Rigging for tautog can make the difference between success and and empty cooler, and if you want to take home some big tautog for a fresh winter fish dinner, a snafu rig should be in your arsenal. Speaking of taking these fish home for dinner: we don’t blame you — tautog are awesome on the plate.
- This simple rig has two hooks on leaders of equal length, which join at the weight. Tog like to grab a crab sideways, crush it, and suck out all the meat, so the idea here is that whichever side the fish grabs it’ll also get a hook. To best utilize the Snafu, put the hook in each side of the crab through the knuckle where a pincer claw joins the body, rotate it aft, and pop it back out through a lower leg joint.
- Once you drop this rig down, do your best to leave it sitting still. Your instincts may tell you to jig it now and again, but tog sharpies agree that a bait sitting dead is far more likely to be eaten than one swinging around next to a weight bouncing on bottom. In fact, watch experienced toggers and you’ll notice that they use long rods they can swing up and down to maintain tension without accidentally lifting the lead off bottom as the boat rocks and rolls in the waves.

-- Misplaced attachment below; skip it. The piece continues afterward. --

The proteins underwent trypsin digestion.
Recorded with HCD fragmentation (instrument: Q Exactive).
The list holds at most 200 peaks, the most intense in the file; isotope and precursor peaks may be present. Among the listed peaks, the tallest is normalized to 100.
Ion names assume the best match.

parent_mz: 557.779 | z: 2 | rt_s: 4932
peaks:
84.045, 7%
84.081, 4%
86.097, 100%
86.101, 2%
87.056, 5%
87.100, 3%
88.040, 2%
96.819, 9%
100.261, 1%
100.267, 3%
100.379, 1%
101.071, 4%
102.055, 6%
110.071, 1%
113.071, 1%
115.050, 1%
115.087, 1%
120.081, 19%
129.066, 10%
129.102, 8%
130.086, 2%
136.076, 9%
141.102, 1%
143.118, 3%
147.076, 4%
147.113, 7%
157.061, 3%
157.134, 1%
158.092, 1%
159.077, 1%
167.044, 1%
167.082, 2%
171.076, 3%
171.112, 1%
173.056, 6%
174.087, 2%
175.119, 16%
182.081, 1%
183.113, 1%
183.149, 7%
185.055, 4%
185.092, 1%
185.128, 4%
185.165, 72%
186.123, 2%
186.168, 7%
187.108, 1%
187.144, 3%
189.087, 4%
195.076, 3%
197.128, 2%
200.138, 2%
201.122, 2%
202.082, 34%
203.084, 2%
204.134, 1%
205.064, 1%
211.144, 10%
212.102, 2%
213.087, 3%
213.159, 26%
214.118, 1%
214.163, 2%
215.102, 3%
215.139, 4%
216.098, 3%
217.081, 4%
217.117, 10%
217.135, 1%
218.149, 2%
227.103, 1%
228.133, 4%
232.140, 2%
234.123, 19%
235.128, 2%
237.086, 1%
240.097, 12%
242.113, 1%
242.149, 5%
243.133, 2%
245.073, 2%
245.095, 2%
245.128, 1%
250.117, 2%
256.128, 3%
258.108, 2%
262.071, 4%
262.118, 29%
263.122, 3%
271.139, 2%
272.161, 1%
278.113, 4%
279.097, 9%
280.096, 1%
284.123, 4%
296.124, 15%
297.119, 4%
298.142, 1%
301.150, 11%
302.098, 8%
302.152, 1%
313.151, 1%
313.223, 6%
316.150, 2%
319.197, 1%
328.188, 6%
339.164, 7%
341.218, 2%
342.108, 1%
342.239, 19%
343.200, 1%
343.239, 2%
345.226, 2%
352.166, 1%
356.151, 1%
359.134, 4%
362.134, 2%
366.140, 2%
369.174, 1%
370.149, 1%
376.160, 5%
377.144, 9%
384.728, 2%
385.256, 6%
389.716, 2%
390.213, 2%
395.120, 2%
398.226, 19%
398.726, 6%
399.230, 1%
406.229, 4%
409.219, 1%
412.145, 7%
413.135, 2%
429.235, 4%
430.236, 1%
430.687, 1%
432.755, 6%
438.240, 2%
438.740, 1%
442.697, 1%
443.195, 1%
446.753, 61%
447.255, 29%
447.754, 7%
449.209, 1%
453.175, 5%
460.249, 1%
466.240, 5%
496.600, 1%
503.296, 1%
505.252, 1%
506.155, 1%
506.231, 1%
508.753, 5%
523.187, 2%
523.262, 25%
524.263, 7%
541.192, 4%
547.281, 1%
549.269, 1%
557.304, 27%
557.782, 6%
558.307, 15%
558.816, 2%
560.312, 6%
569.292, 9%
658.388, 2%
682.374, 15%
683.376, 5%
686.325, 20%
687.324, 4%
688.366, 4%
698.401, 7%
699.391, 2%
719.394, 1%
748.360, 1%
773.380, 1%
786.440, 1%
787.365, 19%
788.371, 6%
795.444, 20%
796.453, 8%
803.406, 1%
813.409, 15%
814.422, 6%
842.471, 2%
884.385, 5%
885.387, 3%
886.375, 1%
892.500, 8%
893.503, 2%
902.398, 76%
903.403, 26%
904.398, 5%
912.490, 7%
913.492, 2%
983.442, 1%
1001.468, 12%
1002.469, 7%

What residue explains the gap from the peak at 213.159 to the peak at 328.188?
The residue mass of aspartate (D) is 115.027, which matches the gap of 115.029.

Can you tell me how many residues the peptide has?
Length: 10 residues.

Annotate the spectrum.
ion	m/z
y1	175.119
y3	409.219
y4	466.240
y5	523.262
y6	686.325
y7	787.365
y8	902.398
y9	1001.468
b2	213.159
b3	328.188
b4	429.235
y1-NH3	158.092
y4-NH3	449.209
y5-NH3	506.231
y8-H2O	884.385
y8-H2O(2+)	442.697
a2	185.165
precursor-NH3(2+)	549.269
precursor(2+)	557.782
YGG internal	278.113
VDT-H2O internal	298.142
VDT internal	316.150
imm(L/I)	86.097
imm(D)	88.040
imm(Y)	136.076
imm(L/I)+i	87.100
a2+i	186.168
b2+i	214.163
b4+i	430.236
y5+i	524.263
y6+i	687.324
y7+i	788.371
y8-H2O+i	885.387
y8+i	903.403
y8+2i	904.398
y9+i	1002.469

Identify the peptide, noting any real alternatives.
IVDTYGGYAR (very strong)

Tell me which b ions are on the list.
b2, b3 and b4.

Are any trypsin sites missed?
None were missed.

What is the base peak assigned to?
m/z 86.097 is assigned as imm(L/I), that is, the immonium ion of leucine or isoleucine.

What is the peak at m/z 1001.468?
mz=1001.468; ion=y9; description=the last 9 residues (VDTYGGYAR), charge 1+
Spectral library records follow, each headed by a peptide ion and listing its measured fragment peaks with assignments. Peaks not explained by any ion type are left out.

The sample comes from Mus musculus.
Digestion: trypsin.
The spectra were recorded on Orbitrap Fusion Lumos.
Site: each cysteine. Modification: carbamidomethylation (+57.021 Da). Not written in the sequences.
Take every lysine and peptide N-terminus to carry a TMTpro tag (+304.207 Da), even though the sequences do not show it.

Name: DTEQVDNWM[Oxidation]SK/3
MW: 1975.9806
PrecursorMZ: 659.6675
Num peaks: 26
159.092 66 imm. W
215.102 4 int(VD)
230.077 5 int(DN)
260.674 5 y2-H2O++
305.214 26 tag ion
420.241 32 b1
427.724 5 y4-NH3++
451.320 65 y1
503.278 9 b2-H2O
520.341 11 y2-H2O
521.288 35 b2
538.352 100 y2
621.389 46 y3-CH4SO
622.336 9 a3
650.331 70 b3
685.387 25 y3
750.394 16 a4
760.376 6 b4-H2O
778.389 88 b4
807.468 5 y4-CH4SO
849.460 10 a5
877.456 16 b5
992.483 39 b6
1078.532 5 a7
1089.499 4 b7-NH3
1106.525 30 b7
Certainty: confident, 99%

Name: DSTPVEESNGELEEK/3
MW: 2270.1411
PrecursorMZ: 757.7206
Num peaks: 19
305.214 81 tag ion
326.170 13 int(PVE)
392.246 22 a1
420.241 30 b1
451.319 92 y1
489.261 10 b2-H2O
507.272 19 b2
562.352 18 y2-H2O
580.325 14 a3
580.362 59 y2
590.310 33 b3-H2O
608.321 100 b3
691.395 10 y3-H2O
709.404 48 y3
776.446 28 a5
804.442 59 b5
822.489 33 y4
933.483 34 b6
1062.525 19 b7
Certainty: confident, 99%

- Before lowering away, use the weight to smack the crab’s back-shell. That gets the juices flowing a bit, so the tog can smell ‘em better.
- This is a rig best used on large fish. When the tog are on the small side, you’ll often catch more via the Snafu if you crack the crab in half and let each side swing free from its own hook.